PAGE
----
Despite days of flash flood warnings, motorists on Wednesday afternoon were out in droves trying to make their way home, or somewhere, when the sky opened up dumping tons of water onto the already soaked roads and hillsides of St. Thomas.
Visibility was almost nil as rushing waters made several foot-high fountains out of fallen rocks along the shoulders with downed trees adding to the already treacherous conditions.
Over the mountain from Charlotte Amalie to the northside, vehicles were stopped helpless at the top of driveways and minor roads that had become impassable waterfalls. Low lying areas became pools of rushing brown water and it was anybody’s guess how deep they were and what might lie under the surface. Boulders, debris and layers of small rocks made an obstacle course for those caught out in the deluge.
On the west end of the island, a tree was also reported down across part of the road.
On the down sides of the steep mountain roads, there was evidence of crumbling asphalt in areas that were already compromised from previous storms and lack of repairs. When the water recedes, it is safe to assume that minor potholes will have become major impediments.
Thunder and lightning added to the drama at regular intervals and continued two hours after it had begun around 3:45, though by then, the rain had diminished and visibility was improving as the sun was setting. However, a flash flood warning was continued until 7:15 p.m., along with expected thunder and lightning. It was reported that 3.39 inches of rain had fallen during the severe conditions.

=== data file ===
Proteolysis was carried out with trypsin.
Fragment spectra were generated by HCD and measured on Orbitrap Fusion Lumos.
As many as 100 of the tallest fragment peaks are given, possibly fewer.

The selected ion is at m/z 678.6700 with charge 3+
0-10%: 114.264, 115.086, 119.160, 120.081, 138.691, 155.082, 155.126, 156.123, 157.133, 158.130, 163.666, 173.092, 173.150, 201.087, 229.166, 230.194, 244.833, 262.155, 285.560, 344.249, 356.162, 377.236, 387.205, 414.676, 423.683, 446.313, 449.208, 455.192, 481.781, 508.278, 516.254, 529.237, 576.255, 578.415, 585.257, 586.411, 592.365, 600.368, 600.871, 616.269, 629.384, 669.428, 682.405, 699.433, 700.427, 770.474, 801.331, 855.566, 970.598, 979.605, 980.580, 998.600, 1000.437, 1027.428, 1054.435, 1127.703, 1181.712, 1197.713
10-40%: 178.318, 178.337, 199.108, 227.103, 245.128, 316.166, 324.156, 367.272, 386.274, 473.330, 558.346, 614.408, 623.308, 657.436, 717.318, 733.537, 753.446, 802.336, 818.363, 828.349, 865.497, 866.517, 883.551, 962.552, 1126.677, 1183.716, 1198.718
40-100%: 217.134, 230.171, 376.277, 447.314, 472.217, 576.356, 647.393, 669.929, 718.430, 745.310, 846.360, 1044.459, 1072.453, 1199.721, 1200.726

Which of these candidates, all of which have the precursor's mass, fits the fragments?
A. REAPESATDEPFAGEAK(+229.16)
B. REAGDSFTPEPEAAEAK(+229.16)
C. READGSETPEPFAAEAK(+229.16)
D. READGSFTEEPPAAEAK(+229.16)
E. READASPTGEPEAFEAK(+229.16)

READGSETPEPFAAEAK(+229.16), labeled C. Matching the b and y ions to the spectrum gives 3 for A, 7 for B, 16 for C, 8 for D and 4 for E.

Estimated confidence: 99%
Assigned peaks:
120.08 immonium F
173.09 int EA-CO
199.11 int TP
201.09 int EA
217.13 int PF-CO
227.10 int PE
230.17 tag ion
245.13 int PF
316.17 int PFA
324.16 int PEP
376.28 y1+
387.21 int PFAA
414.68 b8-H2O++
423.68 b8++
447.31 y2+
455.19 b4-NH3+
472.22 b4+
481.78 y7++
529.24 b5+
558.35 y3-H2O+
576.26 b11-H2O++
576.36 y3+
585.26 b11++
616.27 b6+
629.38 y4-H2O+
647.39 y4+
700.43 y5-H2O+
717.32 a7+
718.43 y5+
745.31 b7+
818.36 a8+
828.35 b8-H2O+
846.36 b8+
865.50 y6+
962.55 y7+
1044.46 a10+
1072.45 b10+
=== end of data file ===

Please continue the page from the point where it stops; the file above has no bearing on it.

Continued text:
People lost their lives in mud slides in April of 1985 and then in 2017 during the heavy rains dumped during Maria. During Marilyn in 1994, a couple was badly injured in St. John when their house slid down the side of a hill in Fish Bay.
As of Wednesday afternoon, there had been no reports of injuries.
The Department of Public Works and the island administrators of St. Croix and St. Thomas-St. John to clean out major guts to mitigate flooding as a result of torrential downpours, according to a Government House news release issued Wednesday evening.
St. Thomas Administrator Avery Lewis, DPW and first responders were out making assessments, and reported the Nadir/ Bovoni area had some flooding, and that some roads in lower Charlotte Amalie were flooded.
As per reports, roads in the Sorgenfri and Northside areas were compromised. The Banco Popular/Old Cancryn School area also experienced flooding.
DPW road crews and contractors, along with Lewis and first responders, will start clearing these areas as soon as the rains subside and will continue into the morning, as long as the weather permits.
“We are asking the public to be safe and avoid these areas if they can,” the Government House statement said.